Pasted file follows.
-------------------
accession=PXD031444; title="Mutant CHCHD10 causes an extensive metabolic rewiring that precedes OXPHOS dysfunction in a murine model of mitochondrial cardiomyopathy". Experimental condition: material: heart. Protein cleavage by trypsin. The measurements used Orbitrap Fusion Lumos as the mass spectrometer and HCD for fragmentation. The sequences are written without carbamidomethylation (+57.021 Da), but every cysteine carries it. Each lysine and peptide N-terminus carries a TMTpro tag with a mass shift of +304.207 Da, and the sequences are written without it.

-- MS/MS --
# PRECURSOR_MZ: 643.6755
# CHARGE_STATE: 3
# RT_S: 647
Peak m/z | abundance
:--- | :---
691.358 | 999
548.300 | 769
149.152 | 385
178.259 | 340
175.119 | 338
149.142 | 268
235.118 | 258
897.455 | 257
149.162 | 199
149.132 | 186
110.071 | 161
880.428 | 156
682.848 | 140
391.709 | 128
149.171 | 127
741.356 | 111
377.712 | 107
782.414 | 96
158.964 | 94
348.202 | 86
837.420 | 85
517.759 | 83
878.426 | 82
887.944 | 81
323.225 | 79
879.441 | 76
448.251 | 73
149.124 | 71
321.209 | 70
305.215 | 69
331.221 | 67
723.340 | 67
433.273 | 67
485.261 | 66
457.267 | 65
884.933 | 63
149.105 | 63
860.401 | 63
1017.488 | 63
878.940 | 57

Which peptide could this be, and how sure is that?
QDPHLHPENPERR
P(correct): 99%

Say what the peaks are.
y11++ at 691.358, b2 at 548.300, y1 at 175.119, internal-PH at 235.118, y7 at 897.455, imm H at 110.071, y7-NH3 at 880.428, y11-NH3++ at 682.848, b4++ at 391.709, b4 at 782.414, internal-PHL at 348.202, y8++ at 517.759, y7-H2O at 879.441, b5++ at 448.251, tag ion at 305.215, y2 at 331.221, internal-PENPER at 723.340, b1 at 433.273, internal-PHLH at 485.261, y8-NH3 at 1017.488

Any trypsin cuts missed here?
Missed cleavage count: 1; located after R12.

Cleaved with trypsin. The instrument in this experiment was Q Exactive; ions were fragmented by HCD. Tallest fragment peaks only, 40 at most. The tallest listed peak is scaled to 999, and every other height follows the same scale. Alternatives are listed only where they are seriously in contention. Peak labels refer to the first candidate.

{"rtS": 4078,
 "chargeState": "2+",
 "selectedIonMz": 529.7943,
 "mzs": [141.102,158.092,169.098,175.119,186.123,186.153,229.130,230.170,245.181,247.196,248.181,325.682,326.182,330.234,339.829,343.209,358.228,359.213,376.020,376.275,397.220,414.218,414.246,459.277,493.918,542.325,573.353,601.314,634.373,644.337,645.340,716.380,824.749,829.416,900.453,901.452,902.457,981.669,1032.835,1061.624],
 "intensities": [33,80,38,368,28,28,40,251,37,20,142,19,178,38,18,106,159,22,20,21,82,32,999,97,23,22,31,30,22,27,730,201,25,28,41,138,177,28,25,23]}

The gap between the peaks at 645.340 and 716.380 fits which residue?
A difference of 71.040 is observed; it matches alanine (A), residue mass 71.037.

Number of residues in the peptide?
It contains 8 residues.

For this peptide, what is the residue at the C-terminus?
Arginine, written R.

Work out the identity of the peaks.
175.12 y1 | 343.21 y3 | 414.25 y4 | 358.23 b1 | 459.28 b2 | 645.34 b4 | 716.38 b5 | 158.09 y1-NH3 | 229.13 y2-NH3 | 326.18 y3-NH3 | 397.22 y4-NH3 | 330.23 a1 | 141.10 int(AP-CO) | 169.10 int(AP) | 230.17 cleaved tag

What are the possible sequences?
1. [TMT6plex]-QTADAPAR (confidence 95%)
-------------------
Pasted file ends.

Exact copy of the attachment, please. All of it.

accession=PXD031444; title="Mutant CHCHD10 causes an extensive metabolic rewiring that precedes OXPHOS dysfunction in a murine model of mitochondrial cardiomyopathy". Experimental condition: material: heart. Protein cleavage by trypsin. The measurements used Orbitrap Fusion Lumos as the mass spectrometer and HCD for fragmentation. The sequences are written without carbamidomethylation (+57.021 Da), but every cysteine carries it. Each lysine and peptide N-terminus carries a TMTpro tag with a mass shift of +304.207 Da, and the sequences are written without it.

-- MS/MS --
# PRECURSOR_MZ: 643.6755
# CHARGE_STATE: 3
# RT_S: 647
Peak m/z | abundance
:--- | :---
691.358 | 999
548.300 | 769
149.152 | 385
178.259 | 340
175.119 | 338
149.142 | 268
235.118 | 258
897.455 | 257
149.162 | 199
149.132 | 186
110.071 | 161
880.428 | 156
682.848 | 140
391.709 | 128
149.171 | 127
741.356 | 111
377.712 | 107
782.414 | 96
158.964 | 94
348.202 | 86
837.420 | 85
517.759 | 83
878.426 | 82
887.944 | 81
323.225 | 79
879.441 | 76
448.251 | 73
149.124 | 71
321.209 | 70
305.215 | 69
331.221 | 67
723.340 | 67
433.273 | 67
485.261 | 66
457.267 | 65
884.933 | 63
149.105 | 63
860.401 | 63
1017.488 | 63
878.940 | 57

Which peptide could this be, and how sure is that?
QDPHLHPENPERR
P(correct): 99%

Say what the peaks are.
y11++ at 691.358, b2 at 548.300, y1 at 175.119, internal-PH at 235.118, y7 at 897.455, imm H at 110.071, y7-NH3 at 880.428, y11-NH3++ at 682.848, b4++ at 391.709, b4 at 782.414, internal-PHL at 348.202, y8++ at 517.759, y7-H2O at 879.441, b5++ at 448.251, tag ion at 305.215, y2 at 331.221, internal-PENPER at 723.340, b1 at 433.273, internal-PHLH at 485.261, y8-NH3 at 1017.488

Any trypsin cuts missed here?
Missed cleavage count: 1; located after R12.

Cleaved with trypsin. The instrument in this experiment was Q Exactive; ions were fragmented by HCD. Tallest fragment peaks only, 40 at most. The tallest listed peak is scaled to 999, and every other height follows the same scale. Alternatives are listed only where they are seriously in contention. Peak labels refer to the first candidate.

{"rtS": 4078,
 "chargeState": "2+",
 "selectedIonMz": 529.7943,
 "mzs": [141.102,158.092,169.098,175.119,186.123,186.153,229.130,230.170,245.181,247.196,248.181,325.682,326.182,330.234,339.829,343.209,358.228,359.213,376.020,376.275,397.220,414.218,414.246,459.277,493.918,542.325,573.353,601.314,634.373,644.337,645.340,716.380,824.749,829.416,900.453,901.452,902.457,981.669,1032.835,1061.624],
 "intensities": [33,80,38,368,28,28,40,251,37,20,142,19,178,38,18,106,159,22,20,21,82,32,999,97,23,22,31,30,22,27,730,201,25,28,41,138,177,28,25,23]}

The gap between the peaks at 645.340 and 716.380 fits which residue?
A difference of 71.040 is observed; it matches alanine (A), residue mass 71.037.

Number of residues in the peptide?
It contains 8 residues.

For this peptide, what is the residue at the C-terminus?
Arginine, written R.

Work out the identity of the peaks.
175.12 y1 | 343.21 y3 | 414.25 y4 | 358.23 b1 | 459.28 b2 | 645.34 b4 | 716.38 b5 | 158.09 y1-NH3 | 229.13 y2-NH3 | 326.18 y3-NH3 | 397.22 y4-NH3 | 330.23 a1 | 141.10 int(AP-CO) | 169.10 int(AP) | 230.17 cleaved tag

What are the possible sequences?
1. [TMT6plex]-QTADAPAR (confidence 95%)